Stuart Little Movie Review

Movie Review by Anthony Leong © Copyright 1999


This is the happiest moment of my life... I feel ten inches tall!
Stuart Little, voiced by Michael J. Fox

Based on the best-selling children's book by the late E.B. White (who also penned "Charlotte's Web"), "Stuart Little" is the latest family entertainment offering this holiday season, a fairy tale about the misadventures of a mouse who learns the meaning of family. And though it lacks the insight and spunk of "Toy Story 2", "Stuart Little" still offers enough bang for the buck for those in search of some holiday spirit and an undemanding cinematic experience.

I'm not really sure if I want a little brother.
How about a friend?
I guess I could always use a friend.

This fanciful tale begins in a New York orphanage, where Mr. and Mrs. Little (Hugh Laurie of "The Man in the Iron Mask" and Geena Davis of "The Long Kiss Goodnight") are interested in adopting a little brother for their son George (Jonathan Lipnicki of "Jerry Maguire"). Unfortunately, all the children of the orphanage are older than their son, which causes a bit of a quandary for the Littles. Fortunately, an affable mouse (voiced by Michael J. Fox of "Back to the Future" fame), a long-time resident of the orphanage, approaches the would-be adopters with some helpful advice on who to pick. Impressed by the mouse's display of kindness, the Littles decide to adopt him and name him Stuart, despite advice from the head of the orphanage ("Saturday Night Live" alumnus Julia Sweeney) that they should adopt from 'within their own species'.

We do not eat family members!
Geena Davis, Jonathan Lipnicki, and Hugh Laurie

At first, Stuart is overjoyed with finally being part of a real family, which he likens to a 'fairy tale coming true'. However, Stuart quickly comes to understand the challenges of integrating into his new family upon his arrival at the home of the Littles. First of all, he is almost eaten by the family cat, Snowbell (voiced by Nathan Lane of "Mousehunt" fame), who resents being the 'pet' of what would normally be his dinner. Second, upon returning home from school, George is disappointed with his parents' diminutive adoption choice, as Stuart is too small to go bike riding or play catch with. Undaunted, the Mr. and Mrs. Little do the best to make their new son feel at home, and help George accept his new little brother. Unfortunately, Snowbell has other plans for the latest addition to the Little family, and he recruits a couple of unsavory alley cats, Monty and Smokey (voiced by Steve Zahn of "Happy, Texas" and Chazz Palminteri of "Analyze This"), to deal with the 'problem'.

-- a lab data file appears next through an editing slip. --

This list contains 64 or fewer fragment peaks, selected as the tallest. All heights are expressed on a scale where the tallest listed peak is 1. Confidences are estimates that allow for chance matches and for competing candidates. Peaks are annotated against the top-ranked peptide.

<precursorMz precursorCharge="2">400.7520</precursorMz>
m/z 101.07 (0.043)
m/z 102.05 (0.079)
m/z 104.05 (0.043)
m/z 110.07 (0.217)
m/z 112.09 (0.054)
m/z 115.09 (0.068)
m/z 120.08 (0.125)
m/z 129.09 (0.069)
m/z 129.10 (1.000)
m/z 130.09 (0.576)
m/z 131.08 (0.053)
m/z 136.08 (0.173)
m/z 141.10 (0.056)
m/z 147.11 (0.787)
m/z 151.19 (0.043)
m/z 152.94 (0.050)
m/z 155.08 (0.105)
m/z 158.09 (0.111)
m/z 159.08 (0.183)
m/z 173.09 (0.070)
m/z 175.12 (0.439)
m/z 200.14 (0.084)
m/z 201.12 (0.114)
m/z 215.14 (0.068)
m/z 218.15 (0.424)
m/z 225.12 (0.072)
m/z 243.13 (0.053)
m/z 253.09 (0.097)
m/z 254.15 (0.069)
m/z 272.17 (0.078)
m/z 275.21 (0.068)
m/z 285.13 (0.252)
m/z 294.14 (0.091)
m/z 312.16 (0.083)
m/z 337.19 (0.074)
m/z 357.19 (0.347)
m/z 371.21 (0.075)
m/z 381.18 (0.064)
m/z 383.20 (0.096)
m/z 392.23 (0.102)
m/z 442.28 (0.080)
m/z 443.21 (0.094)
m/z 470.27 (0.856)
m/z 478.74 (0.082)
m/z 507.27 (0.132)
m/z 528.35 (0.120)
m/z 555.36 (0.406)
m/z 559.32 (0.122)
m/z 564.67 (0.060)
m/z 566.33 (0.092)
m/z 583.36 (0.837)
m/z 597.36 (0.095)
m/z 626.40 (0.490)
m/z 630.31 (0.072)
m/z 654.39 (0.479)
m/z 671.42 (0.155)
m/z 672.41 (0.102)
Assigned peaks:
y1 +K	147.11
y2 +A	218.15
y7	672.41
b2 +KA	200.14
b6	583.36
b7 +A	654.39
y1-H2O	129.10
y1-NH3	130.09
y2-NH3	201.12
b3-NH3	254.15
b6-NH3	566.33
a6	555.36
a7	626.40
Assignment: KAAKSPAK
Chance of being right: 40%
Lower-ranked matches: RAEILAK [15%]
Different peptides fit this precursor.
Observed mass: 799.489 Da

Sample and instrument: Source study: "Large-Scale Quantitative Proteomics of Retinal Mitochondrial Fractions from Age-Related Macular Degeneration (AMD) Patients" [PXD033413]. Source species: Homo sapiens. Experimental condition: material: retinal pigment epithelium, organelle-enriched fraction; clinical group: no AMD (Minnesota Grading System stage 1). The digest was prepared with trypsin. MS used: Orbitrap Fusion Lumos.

I know that you and I got off on the wrong paw. Whaddya say? You wanna be friends? I could rub your tummy.
How'd you like to rub it from the inside!

As the film's archetypal nuclear family, Laurie, Davis, and even the lovable Lipnicki give run-of-the-mill performances that are nothing to write home about, and they are hardly the reasons for seeing "Stuart Little", since this is the type of film where actors take a backseat to the impressive visual effects. Combining CGI and live-action, director Rob Minkoff (co-director of "The Lion King") has done an impressive job of bringing the adorable Stuart Little and his feline nemeses alive-- as you watch the film, it is easy to believe that mice and cats can talk and adopt human characteristics. Considering that "Antz" and "A Bug's Life" were the pinnacle of computer animation last year, it is impressive how for the state of the art has advanced by being able to simulate fur and whiskers on computer-generated characters. The blurring between the animated and the real world are further blurred by a number of impressive sequences that punch up the film's otherwise pedestrian script (which was co-written by M. Night Shyamalan, who wrote and directed "The Sixth Sense"), including a model sailboat race in Central Park and a chase scene where Stuart tries to outrun some hungry cats in a tiny roadster.

There's something you'll never be able to give him... because you're human.
Stuart meets up with Snowbell, voiced by Nathan Lane

Minkoff also brings on board an impressive roster of acting talent, who all seem to have a lot of fun chewing up scenery. In addition to the goombah thesping by Palminteri, Bruno Kirby ("Donnie Brasco") and Jennifer Tilley ("Bride of Chucky") lend their voices to a couple of mice who claim to be Stuart's real parents, a couple that would fit right in on the set of "The Sopranos". Also, Jon Polito parodies his no-nonsense detective persona Croscetti from "Homicide: Life on the Street", while Dabney Coleman ("You've Got Mail") deadpans as a doctor who tends to Stuart after an almost fatal run-in with a washing machine.

Stuart Little gets 'scratched' tonight!

If you're looking for something to do with the kids over the holidays and they've already seen the superior "Toy Story 2" at least ten times, "Stuart Little" makes for a nice afternoon out of the house. Boasting some impressive animation that makes its title character leap off the screen, this is one movie mouse that will give Mr. Jingles (the furry mascot seen in "The Green Mile") a run for his money.

Images courtesy of Columbia Pictures. All rights reserved.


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